What is the best choice for prophylaxis against VTE in medical inpatients?


A 76-year-old gentleman is admitted for progressively worsening dyspnea, cough, and bilateral leg edema. Upon admission, his blood pressure is 150/90 mm/Hg, pulse 90 beats per minute, and respiration is 24 per minute.

Pertinent physical findings include jugular venous distension, bilateral crackles, S3 gallop, and 2+ bilateral lower extremity edema. The chest radiograph shows cardiomegaly and pulmonary edema. He is admitted to the hospital with a diagnosis of acute decompensated heart failure and starts aggressive medical therapy.


Approximately 2 million cases of deep-vein thrombosis (DVT) occur annually in the United States. Based on studies utilizing ventilation-perfusion scanning, half these patients likely have a silent pulmonary embolism (PE); of these, approximately 250,000 die.

The spectrum of venous thromboembolism (VTE), which includes DVT and PE, can vary from being asymptomatic to sudden death. Autopsy studies suggest a leading cause of sudden death in hospitalized medical patients is often a PE. There also are sequelae, such as chronic pulmonary hypertension, occurring in approximately 5% of PE cases, and post-thrombotic syndrome, occurring in approximately 40% of patients with DVT at two years.1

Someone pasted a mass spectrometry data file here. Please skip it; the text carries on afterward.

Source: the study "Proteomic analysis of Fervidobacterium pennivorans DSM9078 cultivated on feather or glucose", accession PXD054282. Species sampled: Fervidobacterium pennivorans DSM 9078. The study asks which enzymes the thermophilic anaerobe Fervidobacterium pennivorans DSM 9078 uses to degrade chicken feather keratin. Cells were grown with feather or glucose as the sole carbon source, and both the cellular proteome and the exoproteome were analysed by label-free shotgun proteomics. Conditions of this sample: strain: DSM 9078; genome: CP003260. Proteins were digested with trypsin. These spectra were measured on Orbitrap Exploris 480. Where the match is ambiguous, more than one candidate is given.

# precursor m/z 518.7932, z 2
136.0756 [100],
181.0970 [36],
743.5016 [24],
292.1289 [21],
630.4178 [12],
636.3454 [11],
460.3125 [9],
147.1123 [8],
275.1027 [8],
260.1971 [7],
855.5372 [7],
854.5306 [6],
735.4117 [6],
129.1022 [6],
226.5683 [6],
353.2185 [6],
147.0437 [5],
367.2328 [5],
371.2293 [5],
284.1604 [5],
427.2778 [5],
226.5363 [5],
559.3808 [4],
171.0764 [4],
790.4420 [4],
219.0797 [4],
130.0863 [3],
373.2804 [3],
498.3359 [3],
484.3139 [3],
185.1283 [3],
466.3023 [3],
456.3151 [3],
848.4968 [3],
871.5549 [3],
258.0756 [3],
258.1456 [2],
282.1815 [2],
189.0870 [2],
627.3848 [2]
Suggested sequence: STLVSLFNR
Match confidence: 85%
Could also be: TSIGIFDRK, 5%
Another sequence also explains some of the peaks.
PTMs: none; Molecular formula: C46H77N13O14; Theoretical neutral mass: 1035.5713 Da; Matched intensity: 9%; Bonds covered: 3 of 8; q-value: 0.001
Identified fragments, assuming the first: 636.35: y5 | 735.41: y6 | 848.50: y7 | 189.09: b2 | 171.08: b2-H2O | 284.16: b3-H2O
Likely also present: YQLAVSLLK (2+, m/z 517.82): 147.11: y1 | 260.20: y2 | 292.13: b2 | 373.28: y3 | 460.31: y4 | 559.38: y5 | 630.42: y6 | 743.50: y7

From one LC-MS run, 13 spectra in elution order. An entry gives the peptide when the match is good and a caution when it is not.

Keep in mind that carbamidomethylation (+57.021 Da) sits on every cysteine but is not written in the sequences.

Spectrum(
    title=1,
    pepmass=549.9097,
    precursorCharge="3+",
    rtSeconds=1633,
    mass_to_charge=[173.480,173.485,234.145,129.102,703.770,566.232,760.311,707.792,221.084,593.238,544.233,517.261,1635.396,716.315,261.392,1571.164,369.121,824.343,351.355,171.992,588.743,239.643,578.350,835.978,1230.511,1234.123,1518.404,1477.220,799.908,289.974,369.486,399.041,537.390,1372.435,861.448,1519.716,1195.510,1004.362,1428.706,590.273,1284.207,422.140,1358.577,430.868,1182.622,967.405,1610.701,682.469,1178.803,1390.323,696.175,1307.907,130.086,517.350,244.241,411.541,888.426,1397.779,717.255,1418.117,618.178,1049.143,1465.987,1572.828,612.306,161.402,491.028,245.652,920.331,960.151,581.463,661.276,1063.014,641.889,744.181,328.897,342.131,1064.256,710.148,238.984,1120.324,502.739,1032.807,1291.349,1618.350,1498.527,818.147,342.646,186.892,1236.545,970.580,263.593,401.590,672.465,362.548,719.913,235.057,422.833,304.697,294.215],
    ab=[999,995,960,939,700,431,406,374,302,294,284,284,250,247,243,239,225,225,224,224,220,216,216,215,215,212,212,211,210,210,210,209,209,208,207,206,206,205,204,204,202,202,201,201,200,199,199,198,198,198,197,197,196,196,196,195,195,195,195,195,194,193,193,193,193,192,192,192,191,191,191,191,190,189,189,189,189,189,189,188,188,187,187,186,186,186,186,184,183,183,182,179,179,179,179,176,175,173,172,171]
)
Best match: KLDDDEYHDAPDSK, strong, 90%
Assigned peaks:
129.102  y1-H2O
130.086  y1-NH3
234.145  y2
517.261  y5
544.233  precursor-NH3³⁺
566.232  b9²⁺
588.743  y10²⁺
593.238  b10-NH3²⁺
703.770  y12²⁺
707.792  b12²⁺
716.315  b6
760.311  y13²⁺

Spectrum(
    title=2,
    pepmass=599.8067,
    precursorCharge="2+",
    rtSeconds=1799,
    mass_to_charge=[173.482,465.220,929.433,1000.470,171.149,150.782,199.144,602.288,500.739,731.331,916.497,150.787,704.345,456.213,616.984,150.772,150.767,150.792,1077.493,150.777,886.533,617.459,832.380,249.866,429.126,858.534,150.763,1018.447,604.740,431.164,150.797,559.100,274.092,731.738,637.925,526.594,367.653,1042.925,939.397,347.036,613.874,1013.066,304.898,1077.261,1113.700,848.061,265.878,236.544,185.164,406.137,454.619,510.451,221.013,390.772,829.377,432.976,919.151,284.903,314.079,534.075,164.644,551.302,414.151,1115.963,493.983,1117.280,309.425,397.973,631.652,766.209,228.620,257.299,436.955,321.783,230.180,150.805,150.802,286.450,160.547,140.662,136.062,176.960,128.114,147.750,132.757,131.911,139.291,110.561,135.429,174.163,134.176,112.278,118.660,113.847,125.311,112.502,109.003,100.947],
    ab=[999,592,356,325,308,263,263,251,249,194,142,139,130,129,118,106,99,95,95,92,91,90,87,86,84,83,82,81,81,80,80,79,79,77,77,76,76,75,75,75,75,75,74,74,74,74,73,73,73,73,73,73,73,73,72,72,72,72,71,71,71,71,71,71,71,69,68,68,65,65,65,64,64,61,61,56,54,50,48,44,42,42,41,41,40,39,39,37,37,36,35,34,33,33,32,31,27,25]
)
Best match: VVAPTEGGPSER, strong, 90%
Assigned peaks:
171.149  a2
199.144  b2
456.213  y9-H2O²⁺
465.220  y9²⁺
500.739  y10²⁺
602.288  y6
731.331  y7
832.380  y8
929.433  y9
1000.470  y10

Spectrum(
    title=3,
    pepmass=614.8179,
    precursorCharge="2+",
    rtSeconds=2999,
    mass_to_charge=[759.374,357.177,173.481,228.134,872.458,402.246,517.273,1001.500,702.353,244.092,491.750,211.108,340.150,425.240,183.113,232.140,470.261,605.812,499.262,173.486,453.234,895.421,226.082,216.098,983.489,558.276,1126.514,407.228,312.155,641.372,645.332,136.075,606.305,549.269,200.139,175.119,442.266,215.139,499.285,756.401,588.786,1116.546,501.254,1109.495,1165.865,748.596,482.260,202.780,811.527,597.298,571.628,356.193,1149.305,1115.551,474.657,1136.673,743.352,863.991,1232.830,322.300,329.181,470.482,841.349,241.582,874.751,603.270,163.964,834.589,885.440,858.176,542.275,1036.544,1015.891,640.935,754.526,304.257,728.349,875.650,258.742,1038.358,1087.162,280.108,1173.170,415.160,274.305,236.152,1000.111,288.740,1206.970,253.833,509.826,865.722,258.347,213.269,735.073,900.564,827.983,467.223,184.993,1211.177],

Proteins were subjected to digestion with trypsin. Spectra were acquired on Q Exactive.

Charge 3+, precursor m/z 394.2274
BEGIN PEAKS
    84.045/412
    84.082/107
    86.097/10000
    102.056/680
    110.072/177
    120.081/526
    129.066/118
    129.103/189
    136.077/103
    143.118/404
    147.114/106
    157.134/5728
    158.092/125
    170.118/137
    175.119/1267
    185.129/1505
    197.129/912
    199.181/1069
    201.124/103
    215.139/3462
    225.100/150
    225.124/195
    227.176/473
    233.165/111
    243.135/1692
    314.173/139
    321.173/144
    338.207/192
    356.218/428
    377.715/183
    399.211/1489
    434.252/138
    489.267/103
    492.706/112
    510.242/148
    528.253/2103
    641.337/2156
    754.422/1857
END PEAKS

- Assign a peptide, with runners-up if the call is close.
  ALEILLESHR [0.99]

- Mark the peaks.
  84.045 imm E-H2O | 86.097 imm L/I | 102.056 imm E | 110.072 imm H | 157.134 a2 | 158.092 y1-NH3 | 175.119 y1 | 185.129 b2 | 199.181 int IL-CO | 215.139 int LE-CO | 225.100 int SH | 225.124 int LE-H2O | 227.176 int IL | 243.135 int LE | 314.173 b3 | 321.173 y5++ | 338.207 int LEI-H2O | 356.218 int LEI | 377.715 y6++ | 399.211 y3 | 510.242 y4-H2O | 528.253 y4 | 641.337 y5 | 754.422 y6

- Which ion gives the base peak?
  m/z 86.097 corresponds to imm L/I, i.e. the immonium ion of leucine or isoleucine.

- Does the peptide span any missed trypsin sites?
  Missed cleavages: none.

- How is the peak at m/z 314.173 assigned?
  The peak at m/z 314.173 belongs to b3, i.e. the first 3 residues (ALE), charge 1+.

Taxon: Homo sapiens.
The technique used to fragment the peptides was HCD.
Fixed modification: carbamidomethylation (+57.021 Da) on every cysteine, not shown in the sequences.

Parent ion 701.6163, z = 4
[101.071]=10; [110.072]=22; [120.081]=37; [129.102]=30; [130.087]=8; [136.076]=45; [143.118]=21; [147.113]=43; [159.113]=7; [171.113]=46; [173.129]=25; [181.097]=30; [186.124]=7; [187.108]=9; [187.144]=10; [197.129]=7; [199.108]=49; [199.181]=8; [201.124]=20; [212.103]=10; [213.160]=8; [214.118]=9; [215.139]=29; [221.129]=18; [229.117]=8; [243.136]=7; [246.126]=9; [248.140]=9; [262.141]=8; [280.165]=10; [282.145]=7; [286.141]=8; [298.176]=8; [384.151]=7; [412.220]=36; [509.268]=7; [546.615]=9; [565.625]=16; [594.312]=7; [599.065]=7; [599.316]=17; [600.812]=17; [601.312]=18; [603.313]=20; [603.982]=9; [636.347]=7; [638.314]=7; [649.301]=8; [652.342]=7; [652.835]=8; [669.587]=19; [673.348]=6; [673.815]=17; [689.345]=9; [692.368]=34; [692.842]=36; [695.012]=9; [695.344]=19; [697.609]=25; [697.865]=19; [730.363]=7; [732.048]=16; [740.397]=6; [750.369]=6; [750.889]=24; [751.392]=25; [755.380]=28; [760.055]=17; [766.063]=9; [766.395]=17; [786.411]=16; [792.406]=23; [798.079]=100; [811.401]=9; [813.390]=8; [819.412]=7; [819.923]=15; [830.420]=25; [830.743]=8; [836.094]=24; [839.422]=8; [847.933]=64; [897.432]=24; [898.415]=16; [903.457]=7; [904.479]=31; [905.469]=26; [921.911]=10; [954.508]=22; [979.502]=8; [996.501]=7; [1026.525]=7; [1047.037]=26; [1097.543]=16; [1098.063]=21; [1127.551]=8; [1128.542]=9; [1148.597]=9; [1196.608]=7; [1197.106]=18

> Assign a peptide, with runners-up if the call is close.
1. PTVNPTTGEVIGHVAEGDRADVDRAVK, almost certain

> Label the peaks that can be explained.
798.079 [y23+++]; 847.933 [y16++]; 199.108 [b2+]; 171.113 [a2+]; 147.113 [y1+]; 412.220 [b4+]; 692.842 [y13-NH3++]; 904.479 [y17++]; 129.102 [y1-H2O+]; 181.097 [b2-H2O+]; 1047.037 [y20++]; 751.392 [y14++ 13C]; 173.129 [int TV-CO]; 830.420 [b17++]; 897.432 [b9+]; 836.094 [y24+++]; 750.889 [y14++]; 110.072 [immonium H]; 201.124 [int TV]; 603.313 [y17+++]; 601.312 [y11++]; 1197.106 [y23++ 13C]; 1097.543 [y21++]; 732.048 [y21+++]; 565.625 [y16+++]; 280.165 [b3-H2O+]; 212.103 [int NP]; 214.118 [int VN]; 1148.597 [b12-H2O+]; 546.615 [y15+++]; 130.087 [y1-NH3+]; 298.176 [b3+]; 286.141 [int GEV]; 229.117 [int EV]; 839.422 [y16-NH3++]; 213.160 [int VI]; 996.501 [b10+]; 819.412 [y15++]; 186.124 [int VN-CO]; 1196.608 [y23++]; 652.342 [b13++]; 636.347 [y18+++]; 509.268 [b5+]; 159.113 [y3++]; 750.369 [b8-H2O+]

Key Points

  1. All hospitalized medical patients should undergo VTE risk assessment upon admission.
  2. Patients at risk for VTE should receive pharmacologic prophylaxis for seven to 14 days in the absence of any contraindications. Extended prophylaxis for five weeks may be indicated in patients older than 75 and/or those with prior history of VTE or cancer..
  3. Mechanical forms of prophylaxis should only be used if anticoagulants are contraindicated.

The Bottom Line

All medical inpatients should be assessed for VTE prophylaxis upon admission, and prescribed pharmacologic prophylaxis with LMWH for seven to 14 days in the absence of contraindications. If risk factors do not mandate prophylaxis, patients should be assessed daily for any change in clinical status and prophylaxis should be employed as warranted.

Additional Reading

  • Francis CW. Prophylaxis for thromboembolism in hospitalized medical patients. N Engl J Med. 2007;356:1438-1444.
  • Hirsh J, Raschke R. The Seventh ACCP Conference on Antithrombotic and Thrombolytic Therapy: Evidence-Based Guidelines. Chest. 2004;126,3(suppl):163S-697S.

A recent study suggests DVT occurs three times more commonly in the outpatient setting. However, more than half of these patients were hospitalized in the three months prior.2 This is likely due to inadequate in-hospital prevention because of absence of prophylaxis, use of an unsuitable modality, insufficient dose of the drug, or ineffective duration of therapy. Inadequate and omitted VTE prophylaxis for medical patients was clearly demonstrated in the DVT Free Registry. This registry was created by 183 U.S. hospitals and included 5,451 patients, inpatients, and outpatients with ultrasound-confirmed DVT.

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